Book Corner: The Brandon Men: In the Shadow of Kings by Sarah Bryson

Four generations of Brandon men lived and served six English kings, the most famous being Charles Brandon, Duke of Suffolk, best friend and brother-in-law to King Henry VIII. Yet his family had a long history tied closely to the kings of the Wars of the Roses back to Henry VI. Charles Brandon’s father, Sir William Brandon, supported Henry Tudor’s claim on the throne and became his standard bearer, dying at the Battle of Bosworth. Charles’s uncle, Sir Thomas Brandon, was Henry VII’s Master of the Horse, one of the three highest positions within the court. Charles’s grandfather had ties with Henry VI, Edward IV and Richard III. These men held important offices, made great sacrifices, walked the fine line between being loyal courtiers and traitors, and even gave their lives, all in the name of loyalty to the king they served. No more shall the Brandon name be an obscure reference in archives. It is time for them to emerge from the shadows of history.

I have been looking forward to reading The Brandon Men: In the Shadow of Kings by Sarah Bryson ever since I heard that Sarah was working on it. I loved her first book, La Reine Blanche: Mary Tudor, A Life in Letters, and was hoping this one would be as good. I was wrong!

The Brandon Men: In the Shadow of Kings is even better. In telling the story of Henry VIII’s best friend, Charles Brandon, and Charles’ forebears, Sarah Bryson writes with a passion that draws the reader in from the very first pages. Sarah Bryson starts the story at the beginning, with the first known head of the Brandon family, Sir William Brandon, born in around 1425. The Brandons rose to prominence during the unsettled times of the Wars of the Roses, their fortunes turning with the tug-of-war between York and Lancaster. Sir William Brandon’s son – also William – was killed at the Battle of Bosworth while protecting the future king, Henry VII. It was this William whose son, Charles Brandon, Duke of Suffolk, took the family to its greatest heights, going so far to marry Mary Tudor, Dowager Queen of France and King Henry VIII’s beloved baby sister.

While the rest of the family had a no-less dramatic story, it is Charles Brandon’s which catches the attention. Brandon pursued a thriving career at court, as one of Henry VIII’s closest friends and jousting partners, while at the same time he chased after wealth and land through several scandalous marriages and betrothals. His marriage to Mary Tudor, however, was the icing on the cake; it brought him a beautiful bride, a love story that would last the ages, and the title of Duke of Suffolk as the brother-in-law to the king. It also brought him more trouble than even he could have imagined; whilst Brandon did not lose his head, he got heavily in debt trying to placate the king for his presumption in marrying the king’s sister.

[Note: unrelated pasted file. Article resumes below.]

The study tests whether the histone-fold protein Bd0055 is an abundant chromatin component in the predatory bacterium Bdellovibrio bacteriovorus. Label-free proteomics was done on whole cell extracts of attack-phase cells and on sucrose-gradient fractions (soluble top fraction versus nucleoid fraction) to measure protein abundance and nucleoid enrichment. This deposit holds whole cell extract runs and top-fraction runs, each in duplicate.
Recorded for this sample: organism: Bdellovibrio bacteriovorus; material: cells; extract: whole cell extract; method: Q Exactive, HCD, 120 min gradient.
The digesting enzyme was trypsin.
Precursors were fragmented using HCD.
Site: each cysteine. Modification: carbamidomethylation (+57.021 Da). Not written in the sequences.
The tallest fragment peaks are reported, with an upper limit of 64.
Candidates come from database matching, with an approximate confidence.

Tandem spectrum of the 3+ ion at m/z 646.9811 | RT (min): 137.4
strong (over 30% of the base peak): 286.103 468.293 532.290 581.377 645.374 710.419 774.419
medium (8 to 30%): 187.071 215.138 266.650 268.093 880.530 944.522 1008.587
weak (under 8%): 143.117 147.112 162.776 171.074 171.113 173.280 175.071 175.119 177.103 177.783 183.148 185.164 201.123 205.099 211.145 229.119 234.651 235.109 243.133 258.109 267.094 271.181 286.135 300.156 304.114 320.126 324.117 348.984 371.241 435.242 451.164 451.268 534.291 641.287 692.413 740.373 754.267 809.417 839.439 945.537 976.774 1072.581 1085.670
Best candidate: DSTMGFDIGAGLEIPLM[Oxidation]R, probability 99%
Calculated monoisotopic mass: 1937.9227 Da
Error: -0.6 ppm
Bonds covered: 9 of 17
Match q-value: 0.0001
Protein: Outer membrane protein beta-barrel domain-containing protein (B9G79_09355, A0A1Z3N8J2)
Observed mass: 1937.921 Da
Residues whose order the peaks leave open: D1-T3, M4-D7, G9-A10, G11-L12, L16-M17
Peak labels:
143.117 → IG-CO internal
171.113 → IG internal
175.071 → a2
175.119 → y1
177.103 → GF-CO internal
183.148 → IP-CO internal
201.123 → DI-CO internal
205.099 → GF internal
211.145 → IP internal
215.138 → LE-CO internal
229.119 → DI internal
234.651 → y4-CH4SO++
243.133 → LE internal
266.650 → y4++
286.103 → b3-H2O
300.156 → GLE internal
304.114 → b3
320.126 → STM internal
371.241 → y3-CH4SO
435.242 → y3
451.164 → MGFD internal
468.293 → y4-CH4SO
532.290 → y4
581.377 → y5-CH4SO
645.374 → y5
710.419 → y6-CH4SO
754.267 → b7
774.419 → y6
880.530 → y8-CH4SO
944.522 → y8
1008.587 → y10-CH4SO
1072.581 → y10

Charles Brandon’s life was also tinged with family scandal, with one daughter being publicly shamed for her extramarital affair, and tragedy; two of his sons died during the duke’s lifetime, with two mores, his sons by Katherine Willoughby, dying within half an hour of each other before either reached their majority. It was Charles Brandon’s granddaughter by Mary Tudor, the tragic Lady Jane Grey, who became Queen of England for Nine Days. The Brandon story is one of the highs and lows of ambition and family; the veritable wheel of fortune that was so popular in medieval culture.

Lacking experience in military action, Henry Tudor appointed the veteran Earl of Oxford to command his troops and to lead the vanguard. Sir Gilbert Talbot took the right wing and was ordered to defend the archers and keep an eye on the battle line, while John Savage was to lead the left wing. Henry Tudor was positioned to the rear of the troops with several French mercenaries whom he had brought with him from France. Standing close to Henry was Sir William Brandon II.

Brandon had been appointed Henry’s standard-bearer. It is unclear exactly why Brandon was chosen to carry one of Henry Tudor’s standards; perhaps it was due to his unfaltering loyalty to the man he hoped would become king, or perhaps it was down to his physical toughness. We have no description of what Sir William Brandon II looked like, but his son Charles grew up to be tall, handsome, well built and extremely suited to physical pastimes such as hunting and jousting – all qualities that he may have inherited from his father.

Facing them, on King Richard’s side was John Howard, Duke of Norfolk, with Sir Robert Brackenbury leading the Yorkist vanguard. Next came a force commanded by Richard III and comprised of his bodyguard and others. In the rear was the Earl of Northumberland and his men.

When the battle cry went up, arrows flew and the roar of Richard III’s artillery filled the air. Oxford’s men clashed with the Duke of Norfolk’s, the two being old foes. Both sides paused to reorientate themselves. Oxford formed his men into a wedge and charged forward. At this second charge, Henry’s French troops attacked Norfolk’s vanguard. Soon Norfolk’s men were in trouble. Many were killed, including the duke. Others fled while some defected to fight on Henry Tudor’s side.